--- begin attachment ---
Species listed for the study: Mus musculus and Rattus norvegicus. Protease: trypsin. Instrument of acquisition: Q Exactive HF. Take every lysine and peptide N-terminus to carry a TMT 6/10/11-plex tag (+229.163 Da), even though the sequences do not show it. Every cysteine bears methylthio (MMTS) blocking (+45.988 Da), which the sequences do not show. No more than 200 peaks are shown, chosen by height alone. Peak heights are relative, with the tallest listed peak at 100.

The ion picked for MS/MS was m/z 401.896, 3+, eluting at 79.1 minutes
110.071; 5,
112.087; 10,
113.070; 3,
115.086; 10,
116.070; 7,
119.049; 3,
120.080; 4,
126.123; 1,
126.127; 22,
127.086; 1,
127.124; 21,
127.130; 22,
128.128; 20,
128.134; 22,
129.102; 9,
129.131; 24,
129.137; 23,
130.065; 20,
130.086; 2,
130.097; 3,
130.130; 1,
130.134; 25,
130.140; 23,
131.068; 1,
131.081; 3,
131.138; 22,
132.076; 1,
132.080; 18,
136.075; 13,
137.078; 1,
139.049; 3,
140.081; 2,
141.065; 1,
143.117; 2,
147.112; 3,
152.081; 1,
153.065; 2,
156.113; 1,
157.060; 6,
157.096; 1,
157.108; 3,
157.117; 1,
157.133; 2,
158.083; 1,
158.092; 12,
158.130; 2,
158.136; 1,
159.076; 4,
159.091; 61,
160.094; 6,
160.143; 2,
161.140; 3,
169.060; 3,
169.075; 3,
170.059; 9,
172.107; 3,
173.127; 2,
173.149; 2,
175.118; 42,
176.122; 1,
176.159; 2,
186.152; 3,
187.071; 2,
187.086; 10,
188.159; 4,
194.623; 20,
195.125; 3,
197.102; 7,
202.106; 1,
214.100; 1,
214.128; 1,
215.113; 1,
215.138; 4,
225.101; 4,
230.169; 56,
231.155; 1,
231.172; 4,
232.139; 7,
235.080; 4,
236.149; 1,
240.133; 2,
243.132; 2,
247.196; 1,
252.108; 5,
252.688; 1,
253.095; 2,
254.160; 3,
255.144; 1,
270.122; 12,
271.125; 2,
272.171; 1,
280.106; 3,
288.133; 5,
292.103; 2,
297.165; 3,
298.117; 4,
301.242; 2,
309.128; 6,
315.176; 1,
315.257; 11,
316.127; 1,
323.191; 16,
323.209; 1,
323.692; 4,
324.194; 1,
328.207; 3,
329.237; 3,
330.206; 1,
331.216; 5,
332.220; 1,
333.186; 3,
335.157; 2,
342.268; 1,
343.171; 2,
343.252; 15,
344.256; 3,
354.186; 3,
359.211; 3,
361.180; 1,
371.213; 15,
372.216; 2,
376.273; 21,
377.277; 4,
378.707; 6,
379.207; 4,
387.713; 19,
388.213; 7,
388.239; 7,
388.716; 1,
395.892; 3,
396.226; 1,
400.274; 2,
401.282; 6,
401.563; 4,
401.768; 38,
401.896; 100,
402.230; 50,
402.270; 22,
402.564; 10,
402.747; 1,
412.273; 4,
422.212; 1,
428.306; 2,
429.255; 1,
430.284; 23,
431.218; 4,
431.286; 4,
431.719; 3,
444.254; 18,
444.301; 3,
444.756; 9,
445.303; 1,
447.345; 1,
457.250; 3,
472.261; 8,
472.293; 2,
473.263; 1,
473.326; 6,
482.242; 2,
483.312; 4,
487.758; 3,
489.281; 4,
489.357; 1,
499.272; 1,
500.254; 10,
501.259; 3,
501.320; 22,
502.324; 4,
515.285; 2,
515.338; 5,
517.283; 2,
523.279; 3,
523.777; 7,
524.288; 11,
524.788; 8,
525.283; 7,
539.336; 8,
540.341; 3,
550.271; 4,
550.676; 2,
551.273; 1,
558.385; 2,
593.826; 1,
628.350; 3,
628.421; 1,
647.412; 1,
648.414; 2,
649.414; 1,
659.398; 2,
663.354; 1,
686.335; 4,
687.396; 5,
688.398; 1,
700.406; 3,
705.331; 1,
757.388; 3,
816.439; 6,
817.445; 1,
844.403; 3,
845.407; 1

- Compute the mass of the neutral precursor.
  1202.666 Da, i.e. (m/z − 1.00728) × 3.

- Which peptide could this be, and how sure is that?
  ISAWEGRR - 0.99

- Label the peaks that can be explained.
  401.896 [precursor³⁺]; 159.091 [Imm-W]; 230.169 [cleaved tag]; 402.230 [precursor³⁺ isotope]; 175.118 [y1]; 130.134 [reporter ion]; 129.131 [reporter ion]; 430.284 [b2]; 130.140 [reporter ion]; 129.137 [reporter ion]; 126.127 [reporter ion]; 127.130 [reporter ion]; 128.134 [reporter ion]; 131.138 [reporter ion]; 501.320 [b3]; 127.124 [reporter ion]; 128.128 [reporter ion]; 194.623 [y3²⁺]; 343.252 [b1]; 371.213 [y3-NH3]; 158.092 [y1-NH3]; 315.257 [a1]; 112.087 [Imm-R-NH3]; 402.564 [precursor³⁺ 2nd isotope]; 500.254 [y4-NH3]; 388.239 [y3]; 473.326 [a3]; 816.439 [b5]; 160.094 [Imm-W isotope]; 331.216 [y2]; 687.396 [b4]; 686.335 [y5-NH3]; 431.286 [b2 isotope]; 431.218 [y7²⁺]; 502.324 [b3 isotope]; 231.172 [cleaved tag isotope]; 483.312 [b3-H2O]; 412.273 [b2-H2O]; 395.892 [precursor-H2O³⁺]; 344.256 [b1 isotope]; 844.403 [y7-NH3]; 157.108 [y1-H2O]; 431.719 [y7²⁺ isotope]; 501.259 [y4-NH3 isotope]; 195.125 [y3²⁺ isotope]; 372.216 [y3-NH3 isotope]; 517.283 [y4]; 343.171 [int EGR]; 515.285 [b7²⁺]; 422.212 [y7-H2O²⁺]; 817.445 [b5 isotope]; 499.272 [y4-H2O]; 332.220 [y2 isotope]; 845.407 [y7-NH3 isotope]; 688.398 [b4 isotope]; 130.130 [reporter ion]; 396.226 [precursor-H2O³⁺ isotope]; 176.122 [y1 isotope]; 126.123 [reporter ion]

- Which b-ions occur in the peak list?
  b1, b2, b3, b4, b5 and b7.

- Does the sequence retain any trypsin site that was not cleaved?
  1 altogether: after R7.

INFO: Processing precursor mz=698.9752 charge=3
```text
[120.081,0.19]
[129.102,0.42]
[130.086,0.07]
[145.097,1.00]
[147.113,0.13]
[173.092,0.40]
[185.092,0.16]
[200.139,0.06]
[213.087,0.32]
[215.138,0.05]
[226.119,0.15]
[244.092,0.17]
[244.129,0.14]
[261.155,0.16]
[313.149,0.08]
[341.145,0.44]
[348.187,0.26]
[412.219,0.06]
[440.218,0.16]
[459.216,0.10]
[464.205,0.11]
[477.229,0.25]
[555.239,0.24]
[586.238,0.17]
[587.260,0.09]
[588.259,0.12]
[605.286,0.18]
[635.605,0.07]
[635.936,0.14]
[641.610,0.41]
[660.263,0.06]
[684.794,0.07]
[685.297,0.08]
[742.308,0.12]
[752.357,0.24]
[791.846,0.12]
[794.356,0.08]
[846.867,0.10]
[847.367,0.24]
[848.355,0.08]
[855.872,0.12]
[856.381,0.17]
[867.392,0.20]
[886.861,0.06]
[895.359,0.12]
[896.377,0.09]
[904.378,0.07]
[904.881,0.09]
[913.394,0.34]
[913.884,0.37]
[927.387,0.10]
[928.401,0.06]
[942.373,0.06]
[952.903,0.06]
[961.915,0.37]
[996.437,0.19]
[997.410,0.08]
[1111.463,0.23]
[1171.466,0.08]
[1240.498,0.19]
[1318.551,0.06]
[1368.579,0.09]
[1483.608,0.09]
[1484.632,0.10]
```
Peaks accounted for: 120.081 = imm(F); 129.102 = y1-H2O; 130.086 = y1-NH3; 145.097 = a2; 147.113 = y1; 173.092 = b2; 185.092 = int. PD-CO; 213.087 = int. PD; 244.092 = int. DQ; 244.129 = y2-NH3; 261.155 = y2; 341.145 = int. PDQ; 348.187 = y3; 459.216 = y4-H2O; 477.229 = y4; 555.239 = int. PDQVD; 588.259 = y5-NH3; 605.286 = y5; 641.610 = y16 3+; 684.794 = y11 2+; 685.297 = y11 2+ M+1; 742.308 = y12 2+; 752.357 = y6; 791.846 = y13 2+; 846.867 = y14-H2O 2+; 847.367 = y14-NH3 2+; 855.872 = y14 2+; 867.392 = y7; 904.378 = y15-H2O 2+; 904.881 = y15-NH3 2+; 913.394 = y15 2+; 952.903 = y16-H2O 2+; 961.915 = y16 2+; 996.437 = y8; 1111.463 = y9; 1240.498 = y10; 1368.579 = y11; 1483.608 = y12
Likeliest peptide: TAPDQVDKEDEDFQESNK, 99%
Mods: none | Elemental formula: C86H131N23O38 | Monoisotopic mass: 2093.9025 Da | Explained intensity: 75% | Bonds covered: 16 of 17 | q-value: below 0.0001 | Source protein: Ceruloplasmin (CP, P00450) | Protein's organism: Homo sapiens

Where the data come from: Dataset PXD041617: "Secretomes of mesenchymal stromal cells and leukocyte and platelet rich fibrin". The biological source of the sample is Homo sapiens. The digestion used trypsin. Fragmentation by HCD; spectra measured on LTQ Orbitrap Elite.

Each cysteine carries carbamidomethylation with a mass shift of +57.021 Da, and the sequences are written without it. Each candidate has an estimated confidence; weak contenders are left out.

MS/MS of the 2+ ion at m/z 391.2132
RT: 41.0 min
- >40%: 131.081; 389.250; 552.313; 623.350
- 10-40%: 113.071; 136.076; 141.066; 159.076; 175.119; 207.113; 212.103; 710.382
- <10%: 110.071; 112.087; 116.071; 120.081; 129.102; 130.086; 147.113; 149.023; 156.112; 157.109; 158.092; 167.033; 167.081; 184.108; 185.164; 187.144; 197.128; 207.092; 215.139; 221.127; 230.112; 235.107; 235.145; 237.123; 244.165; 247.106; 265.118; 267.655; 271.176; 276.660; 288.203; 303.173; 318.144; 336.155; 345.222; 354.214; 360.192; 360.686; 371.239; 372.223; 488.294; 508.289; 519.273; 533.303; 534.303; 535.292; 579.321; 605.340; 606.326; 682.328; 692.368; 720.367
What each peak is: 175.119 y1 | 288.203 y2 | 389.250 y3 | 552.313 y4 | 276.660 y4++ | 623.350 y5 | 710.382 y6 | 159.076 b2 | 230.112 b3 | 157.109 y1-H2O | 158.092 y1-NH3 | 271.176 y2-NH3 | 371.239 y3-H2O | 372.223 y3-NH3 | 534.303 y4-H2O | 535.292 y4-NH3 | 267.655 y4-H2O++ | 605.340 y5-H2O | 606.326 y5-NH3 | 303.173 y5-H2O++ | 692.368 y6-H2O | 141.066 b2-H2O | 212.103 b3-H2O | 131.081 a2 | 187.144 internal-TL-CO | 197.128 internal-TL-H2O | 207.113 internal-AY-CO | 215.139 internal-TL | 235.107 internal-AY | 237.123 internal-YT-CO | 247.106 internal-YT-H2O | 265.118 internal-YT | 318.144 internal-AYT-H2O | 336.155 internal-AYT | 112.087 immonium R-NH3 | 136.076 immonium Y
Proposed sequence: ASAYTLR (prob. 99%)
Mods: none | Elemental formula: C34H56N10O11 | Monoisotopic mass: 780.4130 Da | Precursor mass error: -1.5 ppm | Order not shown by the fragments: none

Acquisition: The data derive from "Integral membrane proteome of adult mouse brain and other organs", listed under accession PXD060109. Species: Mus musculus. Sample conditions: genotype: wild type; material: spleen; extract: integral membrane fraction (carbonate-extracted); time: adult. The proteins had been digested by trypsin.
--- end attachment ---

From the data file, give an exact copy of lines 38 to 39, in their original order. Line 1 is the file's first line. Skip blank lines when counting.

152.081; 1,
153.065; 2,